3 reasons why you need international stocks in your investment portfolio | Smart Change: Personal Finances


(Stefon Walters)

Investing is not and should not be limited to the United States alone. If you look around, there are countless great companies to invest in. The variety of global regions, market maturity and growth potential are all reasons why investors shouldn’t limit themselves to just US companies. As an investor, you want to give yourself the best chance of receiving a good return on your investment, and you can get closer to that goal by looking outside of the United States.

Here are three reasons why you need international stocks in your portfolio.

Image source: Getty Images.

1. Increased diversification

One of the pillars of a good investment portfolio is diversification; you never want all your eggs in one basket. Part of diversification is investing in companies with different market capitalizations, different industries, different growth potential, as well as different geographic locations around the world. If you only invest in US companies, you are limiting yourself and missing out on quality investments that could generate significant returns.

People also read…

Finding unique companies to invest in can already be a daunting task for most people, and adding the international element doesn’t make it much better. Instead, you should consider investing in an international ETF, which can double the diversification by giving you exposure to companies from many regions. Take the Vanguard Total International Stock ETF (NASDAQ: VXUS), for example. This ETF holds 7,881 companies in the following regions:

  • Europe: 39.5%
  • Pacific: 26.8%
  • Emerging markets: 25.2%
  • North America: 8%
  • Middle East: 0.5%

An investment in an ETF like this can ensure that you are not dependent on a particular international region to do the heavy lifting.

2. Some markets are driving strong growth

International markets are generally divided into two categories: developed and emerging. Developed markets are generally those with advanced economies, better infrastructure, established industries and higher standard of living. The United States, Canada, United Kingdom, Japan and Australia are examples of developed markets. On the other hand, emerging markets generally have lower incomes, younger capital markets and less stable economies. Examples of emerging markets include the “BRIC” countries (Brazil, Russia, India and China) as well as Mexico and Spain.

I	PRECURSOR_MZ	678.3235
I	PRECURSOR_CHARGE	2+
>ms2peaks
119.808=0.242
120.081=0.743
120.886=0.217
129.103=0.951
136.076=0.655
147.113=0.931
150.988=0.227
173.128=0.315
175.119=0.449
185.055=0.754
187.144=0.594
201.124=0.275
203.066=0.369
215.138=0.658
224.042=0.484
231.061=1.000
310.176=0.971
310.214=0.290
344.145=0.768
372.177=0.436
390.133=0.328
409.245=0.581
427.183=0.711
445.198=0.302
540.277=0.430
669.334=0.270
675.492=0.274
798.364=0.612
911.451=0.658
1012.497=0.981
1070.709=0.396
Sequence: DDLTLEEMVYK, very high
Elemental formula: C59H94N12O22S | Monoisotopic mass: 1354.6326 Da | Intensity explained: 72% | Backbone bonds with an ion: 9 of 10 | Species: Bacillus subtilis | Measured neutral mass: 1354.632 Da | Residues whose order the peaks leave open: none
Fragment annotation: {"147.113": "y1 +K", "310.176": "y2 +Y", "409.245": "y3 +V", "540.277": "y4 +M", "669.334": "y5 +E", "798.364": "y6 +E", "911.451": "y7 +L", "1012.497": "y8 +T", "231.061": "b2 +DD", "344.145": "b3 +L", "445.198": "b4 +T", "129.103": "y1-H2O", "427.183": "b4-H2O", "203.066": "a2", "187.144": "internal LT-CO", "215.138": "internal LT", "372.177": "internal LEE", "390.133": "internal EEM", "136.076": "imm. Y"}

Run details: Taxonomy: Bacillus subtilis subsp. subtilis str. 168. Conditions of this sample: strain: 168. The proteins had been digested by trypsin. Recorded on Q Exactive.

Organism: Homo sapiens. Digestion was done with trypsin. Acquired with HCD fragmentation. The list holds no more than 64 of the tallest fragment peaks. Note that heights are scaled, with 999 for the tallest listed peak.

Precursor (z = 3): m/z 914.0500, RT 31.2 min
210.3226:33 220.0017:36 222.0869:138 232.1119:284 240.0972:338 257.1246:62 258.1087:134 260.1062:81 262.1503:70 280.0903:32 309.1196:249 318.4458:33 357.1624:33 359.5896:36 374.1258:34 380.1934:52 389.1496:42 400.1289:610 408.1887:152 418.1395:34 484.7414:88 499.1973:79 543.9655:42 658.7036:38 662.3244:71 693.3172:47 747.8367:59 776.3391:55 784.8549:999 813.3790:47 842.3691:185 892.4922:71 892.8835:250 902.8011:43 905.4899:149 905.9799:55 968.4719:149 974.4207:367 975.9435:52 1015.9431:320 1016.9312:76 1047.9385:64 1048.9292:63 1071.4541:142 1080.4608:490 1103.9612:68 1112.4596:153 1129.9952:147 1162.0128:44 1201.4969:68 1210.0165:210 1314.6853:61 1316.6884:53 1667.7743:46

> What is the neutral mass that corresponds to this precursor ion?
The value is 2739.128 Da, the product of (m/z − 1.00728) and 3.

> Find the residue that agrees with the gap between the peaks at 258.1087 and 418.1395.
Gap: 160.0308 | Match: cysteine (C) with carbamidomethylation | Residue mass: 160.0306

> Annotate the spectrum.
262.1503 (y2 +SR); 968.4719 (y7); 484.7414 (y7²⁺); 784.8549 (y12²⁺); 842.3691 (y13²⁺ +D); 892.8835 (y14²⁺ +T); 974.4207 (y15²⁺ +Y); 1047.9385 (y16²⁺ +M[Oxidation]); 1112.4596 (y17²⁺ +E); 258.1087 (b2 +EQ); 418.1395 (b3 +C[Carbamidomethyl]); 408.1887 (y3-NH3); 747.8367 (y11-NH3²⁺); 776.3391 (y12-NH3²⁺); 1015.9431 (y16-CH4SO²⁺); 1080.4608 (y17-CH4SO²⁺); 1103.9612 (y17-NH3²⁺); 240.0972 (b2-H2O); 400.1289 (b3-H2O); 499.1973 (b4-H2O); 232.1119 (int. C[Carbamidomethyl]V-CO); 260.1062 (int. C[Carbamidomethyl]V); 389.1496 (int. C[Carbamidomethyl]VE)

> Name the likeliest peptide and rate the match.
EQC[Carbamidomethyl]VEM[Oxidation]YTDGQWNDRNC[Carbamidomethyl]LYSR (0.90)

Although emerging markets have less developed economies, they are seen as progressing towards development and experiencing rapid economic and infrastructural growth. Although a bit more risky due to economic and often political uncertainties, investing in emerging markets can be rewarding due to the higher growth potential. It can be scary to invest in companies located in places you don’t know, but all investing involves risk. investing in ETFs rather than individual companies can hedge some of the risk while exposing you to the potential for growth.

3. Different currencies can have an added advantage

When you invest in companies from different countries, you are also essentially investing in their respective currencies. For example, if you buy shares on the London Stock Exchange, the value of those investments may fluctuate with the British pound. While it can go either way – up or down – it’s also a chance to gain currency diversification and protect against potential declines in the US Dollar. If the US dollar falls, having international exposure helps neutralize currency fluctuations.

10 stocks we like better than Walmart

When our award-winning team of analysts have investment advice, it can pay to listen. After all, the newsletter they’ve been putting out for over a decade, Motley Fool Equity Advisortripled the market.*

They have just revealed what they believe to be the ten best stocks for investors to buy now…and Walmart wasn’t one of them! That’s right – they think these 10 stocks are even better buys.

Equity Advisor Returns 2/14/21

Stefon Walters holds positions in Vanguard Total International Stock ETF. The Motley Fool has positions in and recommends Vanguard Total International Stock ETF. The Motley Fool has a disclosure policy.

Previous Mustard launches £4m investment vehicle to build Africa-focused brands for global audiences
Next Bill Gates explained the lack of cryptocurrencies in his investment portfolio